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How to Integrate Data and Analytics into Every Part of Your Organization

Many conversations about data and analytics (D&A) start by focusing on technology.

Having the right tools is critically important, but too often executives overlook or underestimate

the significance of the peopleand organizational components required to build a successful D&A function.
When that happens, D&A initiatives can falter — not delivering the
insights needed to drive the organization forward or inspiring confidence
in the actions required to do so. The stakes are high, with International
Data Corporation estimating that global business investments in D&A
will surpass $200 billion a year by 2020.
A robust, successful D&A function encompasses more than a stack of
technologies, or a few people isolated on one floor of the building. D&A
should be the pulse of the organization, incorporated into all key
decisions across sales, marketing, supply chain, customer experience,
and other core functions.
What’s the best way to build effective D&A capabilities? Start by
developing a strategy across the entire enterprise that includes a clear
understanding of what you hope to accomplish and how success will be

Jump starting

Before starting any new data analysis initiative, ask: Is the goal to help
improve business performance? Jumpstart process and cost efficiency?
Drive strategy and accelerate change? Increase market share? Innovate
more effectively? All of the above?
When answering these questions, it’s important to understand that D&A
teams are not data warehouses that perform back-office functions. Your
D&A function should be a key contributor to the development and
execution of the business strategy by supplying insights into key areas,
such as employees and customers, unmet market opportunities,
emerging trends in the external environment, and more.
Leadership teams must recognize that being successful will take
courage, because once they embark on the journey, the insights from
data analytics will often point to the need for decisions that could require
a course correction. Leaders need to be honest with themselves about
their willingness to incorporate the insights into their decision
making, and hold themselves and their teams accountable for doing so.
Consider the case of a large global life sciences company that spent a
significant sum of money building an advanced analytics platform
without first determining what it was supposed to do. Executives
allowed their technology team to acquire a lot of products, but no one
understood what the advanced tools were supposed to accomplish or
how to use them. Fortunately, executives recognized the problem before
it was too late, conducting an enterprise-wide needs assessment and
rebuilding the platform in a way that inspired confidence in its ability to
drive efficiency and support business transformation.
In another case, a major financial services organization built a robust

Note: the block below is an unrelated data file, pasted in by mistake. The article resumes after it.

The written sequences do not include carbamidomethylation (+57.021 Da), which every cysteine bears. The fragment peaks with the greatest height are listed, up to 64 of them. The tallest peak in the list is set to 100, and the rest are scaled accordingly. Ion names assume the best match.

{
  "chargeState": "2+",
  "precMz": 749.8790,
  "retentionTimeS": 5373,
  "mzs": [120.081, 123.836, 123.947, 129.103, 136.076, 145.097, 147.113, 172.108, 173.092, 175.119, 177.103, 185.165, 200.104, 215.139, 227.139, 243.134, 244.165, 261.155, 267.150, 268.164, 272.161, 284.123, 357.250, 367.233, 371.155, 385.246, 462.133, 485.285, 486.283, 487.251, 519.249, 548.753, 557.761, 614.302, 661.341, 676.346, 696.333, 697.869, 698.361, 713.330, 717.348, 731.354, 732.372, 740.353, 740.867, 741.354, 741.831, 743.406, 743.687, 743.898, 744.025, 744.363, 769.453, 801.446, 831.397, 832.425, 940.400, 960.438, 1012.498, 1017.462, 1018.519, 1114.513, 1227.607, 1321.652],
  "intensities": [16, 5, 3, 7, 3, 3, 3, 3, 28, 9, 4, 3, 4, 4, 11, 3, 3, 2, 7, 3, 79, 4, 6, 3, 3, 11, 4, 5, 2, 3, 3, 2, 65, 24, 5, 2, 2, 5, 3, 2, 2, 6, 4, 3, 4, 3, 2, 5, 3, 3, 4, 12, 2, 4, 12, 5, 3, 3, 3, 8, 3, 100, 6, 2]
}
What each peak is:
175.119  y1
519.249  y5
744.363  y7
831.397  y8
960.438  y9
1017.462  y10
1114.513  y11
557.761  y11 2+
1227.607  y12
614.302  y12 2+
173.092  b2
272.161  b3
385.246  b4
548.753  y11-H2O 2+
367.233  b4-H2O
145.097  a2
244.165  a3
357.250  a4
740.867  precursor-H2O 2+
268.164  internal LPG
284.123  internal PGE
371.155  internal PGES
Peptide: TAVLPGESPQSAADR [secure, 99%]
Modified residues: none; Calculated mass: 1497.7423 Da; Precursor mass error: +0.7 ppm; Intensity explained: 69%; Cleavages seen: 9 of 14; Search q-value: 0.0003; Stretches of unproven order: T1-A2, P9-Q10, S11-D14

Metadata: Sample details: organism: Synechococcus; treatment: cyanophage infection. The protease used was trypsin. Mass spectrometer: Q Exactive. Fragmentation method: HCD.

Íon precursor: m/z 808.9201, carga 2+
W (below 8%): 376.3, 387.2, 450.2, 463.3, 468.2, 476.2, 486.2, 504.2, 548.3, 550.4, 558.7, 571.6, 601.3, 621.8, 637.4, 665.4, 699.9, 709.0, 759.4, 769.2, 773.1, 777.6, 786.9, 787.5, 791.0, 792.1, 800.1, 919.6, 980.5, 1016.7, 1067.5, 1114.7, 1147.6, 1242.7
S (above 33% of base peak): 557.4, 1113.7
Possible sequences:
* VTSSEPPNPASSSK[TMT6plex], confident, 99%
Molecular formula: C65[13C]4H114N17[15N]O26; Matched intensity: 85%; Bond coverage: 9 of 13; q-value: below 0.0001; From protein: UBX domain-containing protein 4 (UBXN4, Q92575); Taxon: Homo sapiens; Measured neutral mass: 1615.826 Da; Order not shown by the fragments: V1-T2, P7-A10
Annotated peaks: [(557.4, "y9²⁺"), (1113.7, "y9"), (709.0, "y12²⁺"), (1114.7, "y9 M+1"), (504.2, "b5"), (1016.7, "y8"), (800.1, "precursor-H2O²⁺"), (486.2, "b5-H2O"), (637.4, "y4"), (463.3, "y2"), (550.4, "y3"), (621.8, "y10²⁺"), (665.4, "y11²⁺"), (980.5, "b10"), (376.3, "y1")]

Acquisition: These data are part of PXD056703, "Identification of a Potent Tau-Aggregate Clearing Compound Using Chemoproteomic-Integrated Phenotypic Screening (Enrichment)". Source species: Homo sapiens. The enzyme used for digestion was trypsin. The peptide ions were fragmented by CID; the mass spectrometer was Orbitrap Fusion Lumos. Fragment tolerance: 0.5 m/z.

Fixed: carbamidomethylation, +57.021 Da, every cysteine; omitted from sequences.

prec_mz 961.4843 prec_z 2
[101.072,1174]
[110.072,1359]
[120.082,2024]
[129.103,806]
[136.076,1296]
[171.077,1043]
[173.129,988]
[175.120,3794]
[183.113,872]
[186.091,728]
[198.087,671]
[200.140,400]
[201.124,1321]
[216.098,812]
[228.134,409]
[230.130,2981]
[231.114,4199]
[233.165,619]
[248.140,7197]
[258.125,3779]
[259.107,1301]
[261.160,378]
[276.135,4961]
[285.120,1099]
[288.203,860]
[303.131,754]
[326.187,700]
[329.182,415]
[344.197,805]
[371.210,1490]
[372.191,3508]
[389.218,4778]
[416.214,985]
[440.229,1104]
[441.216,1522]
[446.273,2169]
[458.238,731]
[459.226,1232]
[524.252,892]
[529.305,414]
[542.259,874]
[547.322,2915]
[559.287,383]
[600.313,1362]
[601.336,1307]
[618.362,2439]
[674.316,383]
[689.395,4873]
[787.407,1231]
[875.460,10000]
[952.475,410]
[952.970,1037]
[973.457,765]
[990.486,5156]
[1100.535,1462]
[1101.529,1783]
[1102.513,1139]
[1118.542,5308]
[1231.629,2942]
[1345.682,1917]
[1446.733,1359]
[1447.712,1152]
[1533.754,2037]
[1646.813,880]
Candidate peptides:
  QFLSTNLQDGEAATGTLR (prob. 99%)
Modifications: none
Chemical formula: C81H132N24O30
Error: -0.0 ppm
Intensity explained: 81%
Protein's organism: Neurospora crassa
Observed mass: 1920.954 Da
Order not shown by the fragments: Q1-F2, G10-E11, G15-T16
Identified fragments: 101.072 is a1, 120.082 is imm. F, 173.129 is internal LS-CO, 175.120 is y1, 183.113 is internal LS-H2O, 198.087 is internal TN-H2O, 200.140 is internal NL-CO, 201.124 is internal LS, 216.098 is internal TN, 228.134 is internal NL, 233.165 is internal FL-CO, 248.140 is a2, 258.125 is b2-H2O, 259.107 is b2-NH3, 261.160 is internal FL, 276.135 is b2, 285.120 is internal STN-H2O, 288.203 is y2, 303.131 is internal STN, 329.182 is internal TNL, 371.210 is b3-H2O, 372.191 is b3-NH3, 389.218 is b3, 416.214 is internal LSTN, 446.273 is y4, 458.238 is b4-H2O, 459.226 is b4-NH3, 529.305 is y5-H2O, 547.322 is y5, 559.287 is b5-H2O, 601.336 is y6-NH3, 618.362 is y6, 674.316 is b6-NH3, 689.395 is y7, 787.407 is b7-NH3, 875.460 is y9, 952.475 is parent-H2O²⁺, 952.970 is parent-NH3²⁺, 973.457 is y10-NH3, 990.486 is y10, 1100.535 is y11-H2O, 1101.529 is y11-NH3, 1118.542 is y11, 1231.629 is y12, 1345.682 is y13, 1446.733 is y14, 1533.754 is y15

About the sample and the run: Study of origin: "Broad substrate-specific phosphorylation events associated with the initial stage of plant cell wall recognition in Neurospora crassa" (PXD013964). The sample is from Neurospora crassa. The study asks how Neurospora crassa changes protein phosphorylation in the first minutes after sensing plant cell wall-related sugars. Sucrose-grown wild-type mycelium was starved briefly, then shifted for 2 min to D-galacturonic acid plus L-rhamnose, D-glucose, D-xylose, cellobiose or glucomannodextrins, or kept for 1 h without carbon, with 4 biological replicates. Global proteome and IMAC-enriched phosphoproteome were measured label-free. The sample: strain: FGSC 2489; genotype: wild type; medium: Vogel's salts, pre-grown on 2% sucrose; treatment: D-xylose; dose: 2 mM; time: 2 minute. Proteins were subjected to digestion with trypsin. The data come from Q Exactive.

technology platform based on stakeholder needs. But after building it,
executives soon discovered they lacked the organizational structure and
people to use the platform successfully. Once they addressed those
needs, the company was able to use the great platform to achieve
significant savings in operating costs.
According to KPMG’s 2016 CIO Survey, data analytics is the most indemand
technology skill for the second year running, but nearly 40% of
IT leaders say they suffer from shortfalls in skills in this critical area.
What’s more, less than 25% of organizations feel that their data and
analytics maturity has reached a level where it has actually optimized
business outcomes, according to International Data Corporation.
Formally structured systems, processes, and people devoted to D&A can
be a competitive advantage, but clearly many organizations are missing
this big opportunity. In our experience, companies that build a D&A
capability meeting their business needs have teams of data and software
engineers who are skilled in the use of big data and data scientists who
are wholly focused on a D&A initiative.
While structures vary, the team should be seamlessly integrated with the
company’s existing providers and consumers of D&A, operating in
cohesion with non-D&A colleagues — people who really understand
both the business challenges and how the business works — to set and
work toward realistic and relevant strategic goals. The teams should also
have the complete support of executive leadership, and their goals
should be fully aligned with the business strategy.
In an age where data is created on a scale far beyond the human mind’s
ability to process it, business leaders need D&A they can trust to inform
their most important decisions — not just to reduce costs but also to
achieve growth. And the best will use D&A to anticipate what their
customers will want or need before they even know they want or need it.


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